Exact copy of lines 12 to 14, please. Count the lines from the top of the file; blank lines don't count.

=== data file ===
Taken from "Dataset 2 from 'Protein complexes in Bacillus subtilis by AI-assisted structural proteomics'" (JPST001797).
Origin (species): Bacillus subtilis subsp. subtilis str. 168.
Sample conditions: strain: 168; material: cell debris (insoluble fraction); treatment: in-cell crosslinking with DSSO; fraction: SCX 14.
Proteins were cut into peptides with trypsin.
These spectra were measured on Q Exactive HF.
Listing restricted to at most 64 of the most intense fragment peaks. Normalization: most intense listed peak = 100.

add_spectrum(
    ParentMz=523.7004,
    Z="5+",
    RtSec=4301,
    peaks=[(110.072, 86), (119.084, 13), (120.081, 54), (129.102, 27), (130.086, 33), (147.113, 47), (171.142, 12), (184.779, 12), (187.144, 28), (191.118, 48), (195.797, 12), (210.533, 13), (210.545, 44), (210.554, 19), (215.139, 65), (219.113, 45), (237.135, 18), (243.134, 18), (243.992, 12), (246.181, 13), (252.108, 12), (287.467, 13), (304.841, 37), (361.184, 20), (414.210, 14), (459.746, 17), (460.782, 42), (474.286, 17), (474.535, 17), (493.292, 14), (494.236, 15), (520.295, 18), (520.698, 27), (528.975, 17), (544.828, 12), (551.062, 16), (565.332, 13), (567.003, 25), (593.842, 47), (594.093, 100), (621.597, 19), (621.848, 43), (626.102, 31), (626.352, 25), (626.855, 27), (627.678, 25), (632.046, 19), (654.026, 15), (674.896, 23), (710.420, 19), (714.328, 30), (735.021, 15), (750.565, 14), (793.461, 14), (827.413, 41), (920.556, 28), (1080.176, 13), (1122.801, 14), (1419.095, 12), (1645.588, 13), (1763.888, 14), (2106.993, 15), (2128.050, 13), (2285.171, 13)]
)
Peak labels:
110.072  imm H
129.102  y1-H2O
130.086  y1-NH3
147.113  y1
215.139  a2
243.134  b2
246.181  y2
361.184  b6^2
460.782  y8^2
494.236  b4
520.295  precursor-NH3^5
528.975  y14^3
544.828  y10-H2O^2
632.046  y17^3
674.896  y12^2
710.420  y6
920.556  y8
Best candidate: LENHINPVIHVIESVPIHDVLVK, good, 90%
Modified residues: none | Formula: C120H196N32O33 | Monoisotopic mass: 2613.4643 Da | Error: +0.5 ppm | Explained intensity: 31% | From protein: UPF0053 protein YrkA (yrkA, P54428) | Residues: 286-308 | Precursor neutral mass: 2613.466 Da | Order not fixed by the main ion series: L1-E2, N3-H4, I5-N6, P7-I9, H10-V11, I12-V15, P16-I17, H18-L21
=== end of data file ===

)
Peak labels:
110.072  imm H